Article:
AS400 Operating System Introduction

So what makes the AS/400 Operating System so special?

The AS400 Operating System is one of the most modern Operating Systems in wide spread use today.  I was at an interesting talk given by Doctor Frank Soltis the chief designer for the IBM AS/400 and the IBM System 38 that came before it. He explained that Windows can trace it’s roots back via Windows NT to VAX VMS, Unix, Linux and OSX can trace their roots back into the late 60’s. In comparison OS/400 or CPF (Control Program Function) as it was known on the System/38 was designed the ground up in the 1980’s.

In current terms OS/400 has more in common with the Java Virtual Machine (JVM) than operating systems like Windows. OS/400 has a machine independent layer that sits between it and the underlying processors and hardware.  Over the years the processors have changed many times, for example from CISC to RISC whilst marinating software compatibility. Software first compiled in the 1980’s on long forgotten hardware can still be run on the latest hardware today without being recompiled.

In addition to the Technology Independence Layer, OS/400 also features something called Single Level Storage.  In computer software the most expensive operation is the Branch operation. This is where the processor switches from one task to another.  OS/400 handles this by having a single continuous 128 bit  address range. This covers all the physical memory and disk storage. The Operating System then uses heretical storage management to move the most frequently used content into the fastest memory in the Single Level Storage. These days this will range from slow mass storage drives, SANS, fast drives, SSD’s to RAM.

OS/400 is not a truly Object Orientated Operating System in the current sense (i.e. inheritance and polymorphism) but it is Object Based and very much embraces Encapsulation. Being Object Based literally everything on the system is an Object. Each object has a set of interfaces and can only be accessed through those interfaces. This has made the platform incredible secure as most of the memory overrun and buffer attacks that hackers exploit on other platforms are not possible.

The other interesting thing about OS/400 is that it has a built in database. These days it’s called DB/2 and shares much of the DB/2 technology from other platforms. OS/400 uses this built in database for many of it’s own storage requirements. DB/2 on iSeries leverages the Single Level storage to be highly reliable and low maintenance.  Unlike on other platforms the AS/400 will run for years without any operator or DBA (Database Administrator) assistance.  For example I’m aware of several companies in the UK where AS/400 applications run for years on end with little to no operations support. I’d contrast this with Microsoft SQL Server based applications where performance degrades if not given regular attention.  IBM S/38 was the first commercial computer to implement a Relational Database using SQL. This took the conceptual work from Ted Codd at IBM and implemented it for real in the S/38.  At the time the S/38 CPF Operating System was ahead of the processing power really available for this type of processing. It was slow but successfully proved the vision of a Relational Database based on SQL. IBM had invested everything in the development of the S/38 and continued this investment as they improved the processors, hardware and Operating System and relaunched it in the 1990’s as AS/400.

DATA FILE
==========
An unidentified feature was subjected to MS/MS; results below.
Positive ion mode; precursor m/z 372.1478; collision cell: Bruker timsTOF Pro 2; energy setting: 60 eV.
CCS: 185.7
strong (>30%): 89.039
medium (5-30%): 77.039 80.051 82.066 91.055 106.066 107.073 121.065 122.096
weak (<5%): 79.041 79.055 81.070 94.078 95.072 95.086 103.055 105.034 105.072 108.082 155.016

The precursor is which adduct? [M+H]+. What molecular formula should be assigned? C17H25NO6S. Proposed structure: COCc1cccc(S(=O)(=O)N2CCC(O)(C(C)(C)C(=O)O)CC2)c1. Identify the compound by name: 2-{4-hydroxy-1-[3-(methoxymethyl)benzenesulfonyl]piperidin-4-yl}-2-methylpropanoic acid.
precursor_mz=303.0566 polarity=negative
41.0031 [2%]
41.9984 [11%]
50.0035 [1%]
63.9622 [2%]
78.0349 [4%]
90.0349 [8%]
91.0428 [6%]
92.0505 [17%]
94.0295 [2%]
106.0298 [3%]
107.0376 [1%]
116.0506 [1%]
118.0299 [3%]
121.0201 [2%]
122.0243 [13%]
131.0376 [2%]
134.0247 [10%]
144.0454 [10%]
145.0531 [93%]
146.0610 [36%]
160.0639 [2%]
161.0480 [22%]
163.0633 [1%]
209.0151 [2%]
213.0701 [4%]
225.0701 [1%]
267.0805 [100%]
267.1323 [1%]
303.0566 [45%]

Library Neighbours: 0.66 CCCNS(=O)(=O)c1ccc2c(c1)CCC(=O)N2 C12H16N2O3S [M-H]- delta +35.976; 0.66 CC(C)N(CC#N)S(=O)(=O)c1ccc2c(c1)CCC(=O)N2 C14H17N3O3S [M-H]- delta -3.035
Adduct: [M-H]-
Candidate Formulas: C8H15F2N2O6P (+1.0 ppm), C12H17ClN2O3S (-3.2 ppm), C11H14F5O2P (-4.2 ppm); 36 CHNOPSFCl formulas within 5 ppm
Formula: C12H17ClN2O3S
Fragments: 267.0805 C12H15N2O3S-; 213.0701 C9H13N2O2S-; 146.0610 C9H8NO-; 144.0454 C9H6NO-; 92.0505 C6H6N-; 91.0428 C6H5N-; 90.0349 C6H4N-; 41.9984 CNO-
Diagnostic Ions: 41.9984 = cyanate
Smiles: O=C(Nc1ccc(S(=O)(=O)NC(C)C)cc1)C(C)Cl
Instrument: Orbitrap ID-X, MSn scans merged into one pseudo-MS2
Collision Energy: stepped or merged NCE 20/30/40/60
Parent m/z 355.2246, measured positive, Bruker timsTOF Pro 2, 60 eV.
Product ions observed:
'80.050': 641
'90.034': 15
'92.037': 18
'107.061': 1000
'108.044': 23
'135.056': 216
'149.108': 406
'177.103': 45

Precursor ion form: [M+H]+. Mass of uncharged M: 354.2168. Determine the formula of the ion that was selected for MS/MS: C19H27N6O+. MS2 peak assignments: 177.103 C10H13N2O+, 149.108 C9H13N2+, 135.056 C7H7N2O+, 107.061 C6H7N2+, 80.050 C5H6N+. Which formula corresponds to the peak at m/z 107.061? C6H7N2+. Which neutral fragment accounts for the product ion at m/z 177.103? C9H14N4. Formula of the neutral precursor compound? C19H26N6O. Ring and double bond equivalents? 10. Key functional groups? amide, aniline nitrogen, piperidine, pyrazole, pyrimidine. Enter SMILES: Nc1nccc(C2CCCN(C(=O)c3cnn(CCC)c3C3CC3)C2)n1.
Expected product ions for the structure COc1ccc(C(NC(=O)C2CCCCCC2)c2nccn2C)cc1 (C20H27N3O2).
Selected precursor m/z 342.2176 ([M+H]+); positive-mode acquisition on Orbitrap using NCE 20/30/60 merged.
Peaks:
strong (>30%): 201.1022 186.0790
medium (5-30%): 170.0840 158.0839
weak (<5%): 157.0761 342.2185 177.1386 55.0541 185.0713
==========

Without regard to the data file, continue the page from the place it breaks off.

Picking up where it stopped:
The AS/400 as a whole is often perceived to be out of date (by people who don’t know better) because it still runs many Green Screen or Character based applications on dumb terminals or terminal emulation.  From a systems architecture perspective this is no more relevant than say the console interface on Mac OS (OSX) or the Terminal Interface on Windows. These days most modern applications are browser based and the users would never know that the backend is running on OS/400.

For anyone studying Systems Architecture or Computer Science OS/400 is something you really must study to get an alternative view of how well a fully integrated, single vendor system can work on an enterprise scale. Few doubt this today on the desktop or iPhone when they look at Apple products.